The Indian resident parent / ultimate parent / head office or the entity whose PE is established in India, may come under the scanner of the tax officers if a ruling determining the constitution of permanent establishment or attribution of profits is issued for its foreign counterparts. Such rulings can be used by the Indian tax officers in determining the global profits the Indian resident. Profit attribution to PE is a subjective matter leading to extensive litigation and this transparent exchange of international rulings shall act as an important tool in the hands of the Indian tax authorities.
(Conduit rulings essentially cover arrangements involving cross-border flows of funds or income through an entity in the jurisdiction giving the ruling, whether those funds or income flow to another jurisdiction directly or indirectly. In the case of conduit rulings, certain arrangements/structuring are ruled upon wherein, using transparent entities, deduction on interest paid is claimed however, corresponding income on interest received goes untaxed in resident entities or non-resident partners.)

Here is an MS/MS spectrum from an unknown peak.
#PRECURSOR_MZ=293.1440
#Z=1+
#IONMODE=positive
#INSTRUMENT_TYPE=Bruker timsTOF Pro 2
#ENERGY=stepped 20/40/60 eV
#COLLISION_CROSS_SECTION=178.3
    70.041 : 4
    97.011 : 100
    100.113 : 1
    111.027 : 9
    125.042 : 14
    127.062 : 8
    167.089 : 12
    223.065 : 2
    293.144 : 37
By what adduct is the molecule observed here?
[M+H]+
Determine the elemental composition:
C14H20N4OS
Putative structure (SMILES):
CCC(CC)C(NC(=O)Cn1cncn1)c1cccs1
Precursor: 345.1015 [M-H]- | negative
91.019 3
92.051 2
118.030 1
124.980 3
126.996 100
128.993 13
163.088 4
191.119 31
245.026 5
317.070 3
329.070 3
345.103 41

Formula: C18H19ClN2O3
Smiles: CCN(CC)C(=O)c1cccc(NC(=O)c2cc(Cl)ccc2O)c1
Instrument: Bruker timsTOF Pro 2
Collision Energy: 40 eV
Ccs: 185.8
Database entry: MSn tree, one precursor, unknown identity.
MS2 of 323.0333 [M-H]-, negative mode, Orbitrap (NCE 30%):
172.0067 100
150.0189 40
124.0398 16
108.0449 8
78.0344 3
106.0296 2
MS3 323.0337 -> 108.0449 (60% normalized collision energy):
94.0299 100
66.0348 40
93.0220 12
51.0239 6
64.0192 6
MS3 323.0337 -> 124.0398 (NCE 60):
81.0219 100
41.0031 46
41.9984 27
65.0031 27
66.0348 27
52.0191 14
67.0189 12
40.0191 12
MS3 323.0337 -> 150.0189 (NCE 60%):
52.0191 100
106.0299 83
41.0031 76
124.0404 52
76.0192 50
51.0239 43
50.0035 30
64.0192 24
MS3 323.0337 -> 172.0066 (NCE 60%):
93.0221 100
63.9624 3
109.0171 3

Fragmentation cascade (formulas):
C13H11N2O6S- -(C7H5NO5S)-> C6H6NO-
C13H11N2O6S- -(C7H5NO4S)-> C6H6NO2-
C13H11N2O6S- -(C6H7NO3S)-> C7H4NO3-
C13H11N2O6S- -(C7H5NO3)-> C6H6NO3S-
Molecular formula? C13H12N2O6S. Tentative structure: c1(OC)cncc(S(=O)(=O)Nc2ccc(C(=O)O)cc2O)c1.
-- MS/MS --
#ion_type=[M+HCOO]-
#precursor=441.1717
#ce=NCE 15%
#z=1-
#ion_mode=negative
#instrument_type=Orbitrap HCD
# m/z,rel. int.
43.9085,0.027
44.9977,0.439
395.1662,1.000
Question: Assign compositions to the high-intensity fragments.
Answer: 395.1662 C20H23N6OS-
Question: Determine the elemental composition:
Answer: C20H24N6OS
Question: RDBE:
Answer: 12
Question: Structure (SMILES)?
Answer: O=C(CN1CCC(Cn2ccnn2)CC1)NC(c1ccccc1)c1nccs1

This transparent and spontaneous exchange of rulings shall bring to tax the income that goes untaxed in resident entities using certain arrangement/ structuring / transparent entities. Sharing of conduit rulings shall ensure that the Indian tax authorities have the required information to appropriately asses to tax the profits of the Indian resident that is the immediate parent / ultimate parent / is a related party making payment to such conduit / is the ultimate beneficial owner of the payment made to conduit.
It is also interesting to note that recently, on 13 November 2018, the Inclusive Framework on BEPS approved updates to the results of reviews of preferential tax regimes conducted in connection with BEPS Action 5. Based on the review of the preferential regimes reviewed since October 2015, as of 13 November 2018, it has been concluded that India’s IP regime i.e. ‘Tax on income from Patent’ is ‘Not harmful’.